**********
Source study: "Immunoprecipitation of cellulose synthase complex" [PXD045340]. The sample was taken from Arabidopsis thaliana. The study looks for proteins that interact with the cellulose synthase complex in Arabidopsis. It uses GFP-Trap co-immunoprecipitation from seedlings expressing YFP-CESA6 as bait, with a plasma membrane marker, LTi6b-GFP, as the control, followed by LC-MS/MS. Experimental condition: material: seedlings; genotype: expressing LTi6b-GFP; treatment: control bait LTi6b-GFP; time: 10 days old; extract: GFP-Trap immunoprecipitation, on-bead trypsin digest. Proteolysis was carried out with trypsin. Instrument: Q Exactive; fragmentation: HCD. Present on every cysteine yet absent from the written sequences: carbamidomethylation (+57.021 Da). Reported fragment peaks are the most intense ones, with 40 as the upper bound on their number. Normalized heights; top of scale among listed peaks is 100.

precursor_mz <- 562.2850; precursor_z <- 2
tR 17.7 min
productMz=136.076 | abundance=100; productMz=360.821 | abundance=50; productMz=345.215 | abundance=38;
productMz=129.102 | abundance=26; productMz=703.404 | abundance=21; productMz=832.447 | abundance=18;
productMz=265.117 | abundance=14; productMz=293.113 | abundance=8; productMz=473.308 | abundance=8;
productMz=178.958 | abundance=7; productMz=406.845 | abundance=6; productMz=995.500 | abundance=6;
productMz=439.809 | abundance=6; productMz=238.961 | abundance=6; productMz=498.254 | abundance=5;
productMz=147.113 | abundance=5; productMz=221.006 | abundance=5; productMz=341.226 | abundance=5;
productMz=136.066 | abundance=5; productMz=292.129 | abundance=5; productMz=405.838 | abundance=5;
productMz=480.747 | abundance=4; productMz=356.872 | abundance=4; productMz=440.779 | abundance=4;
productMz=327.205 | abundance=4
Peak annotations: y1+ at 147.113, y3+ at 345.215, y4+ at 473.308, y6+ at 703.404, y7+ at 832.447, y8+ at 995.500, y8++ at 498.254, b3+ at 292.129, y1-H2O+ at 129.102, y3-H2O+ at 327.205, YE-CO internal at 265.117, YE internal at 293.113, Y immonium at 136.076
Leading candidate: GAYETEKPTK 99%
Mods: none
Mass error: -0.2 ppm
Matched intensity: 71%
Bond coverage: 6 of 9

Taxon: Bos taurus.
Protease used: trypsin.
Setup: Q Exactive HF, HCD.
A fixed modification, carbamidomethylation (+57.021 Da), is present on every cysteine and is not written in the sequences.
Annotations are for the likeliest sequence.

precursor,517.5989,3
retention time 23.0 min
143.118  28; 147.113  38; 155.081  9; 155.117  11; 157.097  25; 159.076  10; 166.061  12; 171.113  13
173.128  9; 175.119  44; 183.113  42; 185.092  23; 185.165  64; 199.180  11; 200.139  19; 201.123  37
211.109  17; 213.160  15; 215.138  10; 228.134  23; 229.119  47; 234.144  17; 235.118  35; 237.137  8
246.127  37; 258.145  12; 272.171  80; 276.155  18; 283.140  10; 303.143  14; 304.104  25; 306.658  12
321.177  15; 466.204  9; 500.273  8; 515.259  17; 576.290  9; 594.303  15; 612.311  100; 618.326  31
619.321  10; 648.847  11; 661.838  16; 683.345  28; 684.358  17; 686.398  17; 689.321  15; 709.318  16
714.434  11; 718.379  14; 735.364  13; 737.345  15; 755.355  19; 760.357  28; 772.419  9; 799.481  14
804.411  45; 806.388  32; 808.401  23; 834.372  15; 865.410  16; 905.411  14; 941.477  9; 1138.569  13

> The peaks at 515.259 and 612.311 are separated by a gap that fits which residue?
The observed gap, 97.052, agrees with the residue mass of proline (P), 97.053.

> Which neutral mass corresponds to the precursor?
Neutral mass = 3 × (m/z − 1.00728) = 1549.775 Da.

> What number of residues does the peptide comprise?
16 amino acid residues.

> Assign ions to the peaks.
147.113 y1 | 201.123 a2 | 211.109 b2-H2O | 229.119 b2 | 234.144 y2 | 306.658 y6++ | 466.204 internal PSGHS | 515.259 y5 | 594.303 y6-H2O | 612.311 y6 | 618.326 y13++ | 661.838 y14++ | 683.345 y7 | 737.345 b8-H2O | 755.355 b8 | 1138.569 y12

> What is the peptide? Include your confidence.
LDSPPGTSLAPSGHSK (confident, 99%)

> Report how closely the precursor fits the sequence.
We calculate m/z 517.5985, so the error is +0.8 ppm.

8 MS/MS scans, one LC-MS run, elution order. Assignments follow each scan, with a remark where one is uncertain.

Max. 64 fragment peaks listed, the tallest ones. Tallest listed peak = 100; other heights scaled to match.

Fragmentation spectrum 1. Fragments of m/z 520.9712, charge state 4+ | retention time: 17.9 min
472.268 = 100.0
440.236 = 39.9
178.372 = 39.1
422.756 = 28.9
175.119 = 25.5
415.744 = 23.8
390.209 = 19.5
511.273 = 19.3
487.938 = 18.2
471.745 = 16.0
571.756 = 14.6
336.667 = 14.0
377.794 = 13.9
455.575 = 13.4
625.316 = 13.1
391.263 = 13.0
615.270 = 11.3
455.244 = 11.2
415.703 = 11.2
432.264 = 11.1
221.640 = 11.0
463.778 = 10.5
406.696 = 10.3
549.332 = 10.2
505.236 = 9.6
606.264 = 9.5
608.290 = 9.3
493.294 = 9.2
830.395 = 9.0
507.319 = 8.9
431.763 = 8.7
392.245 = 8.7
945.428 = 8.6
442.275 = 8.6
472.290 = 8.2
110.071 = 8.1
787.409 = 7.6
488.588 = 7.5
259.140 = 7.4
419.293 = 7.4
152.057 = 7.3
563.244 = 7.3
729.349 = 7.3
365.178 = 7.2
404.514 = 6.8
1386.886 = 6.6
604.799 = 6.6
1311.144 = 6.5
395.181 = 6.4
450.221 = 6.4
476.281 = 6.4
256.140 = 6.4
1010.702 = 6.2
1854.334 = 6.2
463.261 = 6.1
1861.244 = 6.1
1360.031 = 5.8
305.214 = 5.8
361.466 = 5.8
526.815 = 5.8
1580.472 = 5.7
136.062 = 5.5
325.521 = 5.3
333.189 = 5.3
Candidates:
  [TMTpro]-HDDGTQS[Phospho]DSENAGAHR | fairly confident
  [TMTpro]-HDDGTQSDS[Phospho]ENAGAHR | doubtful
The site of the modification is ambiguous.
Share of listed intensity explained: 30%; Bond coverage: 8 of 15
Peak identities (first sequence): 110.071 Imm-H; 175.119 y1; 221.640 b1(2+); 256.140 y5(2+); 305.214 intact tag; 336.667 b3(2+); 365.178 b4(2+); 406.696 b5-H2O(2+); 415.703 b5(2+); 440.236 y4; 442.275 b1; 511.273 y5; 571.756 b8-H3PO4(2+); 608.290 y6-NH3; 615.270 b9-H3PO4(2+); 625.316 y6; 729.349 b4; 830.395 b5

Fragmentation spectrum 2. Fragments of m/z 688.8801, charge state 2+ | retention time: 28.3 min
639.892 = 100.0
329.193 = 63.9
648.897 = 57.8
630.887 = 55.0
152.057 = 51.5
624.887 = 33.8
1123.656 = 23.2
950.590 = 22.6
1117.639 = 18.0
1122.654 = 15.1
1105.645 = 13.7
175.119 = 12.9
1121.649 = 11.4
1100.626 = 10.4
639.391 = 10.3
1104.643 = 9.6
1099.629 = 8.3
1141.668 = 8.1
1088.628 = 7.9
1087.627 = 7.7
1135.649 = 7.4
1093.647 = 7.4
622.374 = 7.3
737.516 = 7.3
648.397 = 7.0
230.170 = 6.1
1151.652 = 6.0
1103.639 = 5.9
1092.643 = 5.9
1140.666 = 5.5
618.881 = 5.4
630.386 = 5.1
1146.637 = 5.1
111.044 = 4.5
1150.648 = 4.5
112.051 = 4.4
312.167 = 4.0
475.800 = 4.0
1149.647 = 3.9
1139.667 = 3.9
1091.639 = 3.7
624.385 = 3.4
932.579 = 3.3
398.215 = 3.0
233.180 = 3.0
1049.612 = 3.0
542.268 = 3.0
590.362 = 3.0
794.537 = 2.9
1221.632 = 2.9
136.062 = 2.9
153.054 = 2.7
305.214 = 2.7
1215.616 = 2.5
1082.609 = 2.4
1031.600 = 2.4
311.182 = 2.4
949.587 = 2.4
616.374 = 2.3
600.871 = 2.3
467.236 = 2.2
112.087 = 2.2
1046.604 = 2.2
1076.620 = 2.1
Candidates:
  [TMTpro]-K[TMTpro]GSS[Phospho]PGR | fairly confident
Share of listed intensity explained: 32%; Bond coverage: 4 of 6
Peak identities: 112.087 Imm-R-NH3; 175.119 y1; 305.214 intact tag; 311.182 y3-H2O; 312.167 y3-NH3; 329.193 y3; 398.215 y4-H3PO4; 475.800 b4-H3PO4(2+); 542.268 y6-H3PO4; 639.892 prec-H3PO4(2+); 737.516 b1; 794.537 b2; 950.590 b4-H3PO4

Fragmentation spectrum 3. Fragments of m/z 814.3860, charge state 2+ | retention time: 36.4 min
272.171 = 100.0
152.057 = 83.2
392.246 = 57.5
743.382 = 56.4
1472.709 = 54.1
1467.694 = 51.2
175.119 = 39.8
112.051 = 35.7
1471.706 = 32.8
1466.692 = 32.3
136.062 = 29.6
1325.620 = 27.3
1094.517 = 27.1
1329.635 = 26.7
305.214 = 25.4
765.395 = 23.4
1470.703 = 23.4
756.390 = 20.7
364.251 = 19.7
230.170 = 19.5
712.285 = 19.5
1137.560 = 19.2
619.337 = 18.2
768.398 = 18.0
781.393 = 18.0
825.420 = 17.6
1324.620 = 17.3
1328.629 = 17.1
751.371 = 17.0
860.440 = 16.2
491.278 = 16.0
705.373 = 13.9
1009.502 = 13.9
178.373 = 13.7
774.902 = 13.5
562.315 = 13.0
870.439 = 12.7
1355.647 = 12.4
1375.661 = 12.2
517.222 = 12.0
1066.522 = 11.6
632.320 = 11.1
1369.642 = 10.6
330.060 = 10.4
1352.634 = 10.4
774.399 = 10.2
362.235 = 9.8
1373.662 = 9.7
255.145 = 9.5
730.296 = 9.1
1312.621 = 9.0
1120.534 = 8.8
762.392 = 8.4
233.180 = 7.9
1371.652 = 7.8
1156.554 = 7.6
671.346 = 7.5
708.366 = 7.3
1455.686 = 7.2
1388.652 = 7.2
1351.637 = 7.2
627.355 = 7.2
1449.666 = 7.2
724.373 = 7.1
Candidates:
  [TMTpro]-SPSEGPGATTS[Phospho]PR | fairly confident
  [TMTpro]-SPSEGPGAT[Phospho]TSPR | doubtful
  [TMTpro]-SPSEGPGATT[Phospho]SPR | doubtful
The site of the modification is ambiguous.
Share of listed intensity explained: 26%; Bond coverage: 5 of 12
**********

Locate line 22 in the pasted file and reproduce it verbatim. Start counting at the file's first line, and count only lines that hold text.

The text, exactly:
A fixed modification, carbamidomethylation (+57.021 Da), is present on every cysteine and is not written in the sequences.